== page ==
Ganji held a press conference at his home shortly after his release on 29 May. He told journalists that his time in prison has made him even more determined to push for democratic changes in Iran. He said: "Even if I have to spend the rest of my life in prison, I will not change my views."
He was temporarily released after he threatened he would indefinitely continue his hunger strike to protest against his detention conditions.
In recent years, going on hunger strike has become a last resort for many Iranian political prisoners seeking to highlight their situations and to gain more rights.
Ganji said on 30 May that while he was not physically tortured in prison, he was placed under psychological pressure. He said he was denied rights granted to other prisoners. He called his imprisonment illegal and unfair and said that "all writers, journalists, and web-bloggers who are in jail" should be released. He said they have expressed their views without resorting to violence.
Several human rights groups, academics, and activists -- including Nobel Peace Prize laureate Shirin Ebadi -- had expressed concern over Ganji's deteriorating health and called for his release.
Ganji said he suffers from asthma and back pain.
French Media watchdog Reporters Without Borders (RSF) has called on EU foreign ministers and on Javier Solana, the EU's high representative for common foreign and security policy, to put pressure on Iran regarding Ganji's case. RSF is calling for an unconditional and definitive release of Ganji.
Reporters Without Borders spokesman Reza Moini says several factors contributed to Ganji's temporary release: "All observers should first consider Akbar Ganji's state and see what could have been the consequences of a person who goes on a hunger strike and is determined to continue [the strike] until [death]. I have no doubt that the Islamic Republic feels endangered in the current situation and I'm glad it takes some matters into consideration. In this case international pressures -- extensive activities by web-bloggers and journalists [also had an impact]. It was a big campaign for Akbar Ganji."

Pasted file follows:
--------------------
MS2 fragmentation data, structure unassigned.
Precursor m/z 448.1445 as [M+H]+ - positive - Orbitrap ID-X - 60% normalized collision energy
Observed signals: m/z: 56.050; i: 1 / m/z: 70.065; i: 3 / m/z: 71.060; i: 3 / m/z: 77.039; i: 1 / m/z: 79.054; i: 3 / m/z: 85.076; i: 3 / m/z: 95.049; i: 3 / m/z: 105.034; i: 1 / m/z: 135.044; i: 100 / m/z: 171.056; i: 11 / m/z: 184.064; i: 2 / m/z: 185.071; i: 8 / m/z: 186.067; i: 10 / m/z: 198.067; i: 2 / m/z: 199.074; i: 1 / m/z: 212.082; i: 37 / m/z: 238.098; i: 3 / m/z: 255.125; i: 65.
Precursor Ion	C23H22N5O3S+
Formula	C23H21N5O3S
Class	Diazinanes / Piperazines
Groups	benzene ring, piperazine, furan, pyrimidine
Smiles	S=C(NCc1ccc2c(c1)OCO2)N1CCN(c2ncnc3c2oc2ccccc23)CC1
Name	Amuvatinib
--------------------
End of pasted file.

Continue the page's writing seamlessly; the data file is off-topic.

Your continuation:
Other observers have suggested that Iranian leaders are showing leniency toward dissidents ahead of the country's presidential elections in order to encourage people to vote.
Ganji said on 30 May that the presidential elections could be one of the reasons for his release.
Ganji was jailed for 10 years in 2001 on charges ranging from harming Iran's national security to spreading lies against the Islamic Republic and its leaders.
His sentence was reduced to six years on appeal. His book: "The Dungeon of Ghosts" is a collection of his articles on the serial murders of dissidents and intellectuals in Iran.
In the bestseller he implicated Iran's former president and current presidential candidate Hashemi-Rafsanjani, former Intelligence Minister Ali Falahian, and several other conservative officials in the killings of four opposition leaders and writers in 1998.
Moini from Reporters Without Borders praises Ganji's courage and journalistic commitment in probing the sensitive issue of political murders.
"In his articles Ganji had written not only about the serial murders but he had also focused on the issue of political crimes. In relation to this he didn't just mention the four cases of murders that were recognized by the court -- but he mentioned more than 80 political murders inside and outside Iran. The issue of impunity form justice among leaders in Iran is important. It has always been, and Mr. Ganji -- and I also have to mention [prominent Iranian journalist] Emadeddin Baghi -- have made great efforts in this."
Mehrdad Mashayekhi, a professor of sociology at Georgetown University in Washington, is one of 60 professors who had called for Ganji's release in an open letter.
Mashayekhi said Ganji is a very influential figure in Iran's cultural and political scene. "He is one of the few people who started human rights activities in Iran," Mashayekhi said. "His disclosures about the serial murders [of intellectuals] and his courage are brilliant. He is also significant as a writer and also as someone who has bring many new terms in Iran's political literature."
It is not clear yet how long Akbar Ganji will be allowed to remain out of prison for medical treatment. Some Iranian papers have written that his leave will be extended indefinitely and that he will be freed.
Ganji said on 30 May that he has not accepted "any conditions" to being granted leave.
(Radio Farda correspondent Nazi Azima contributed to this report.)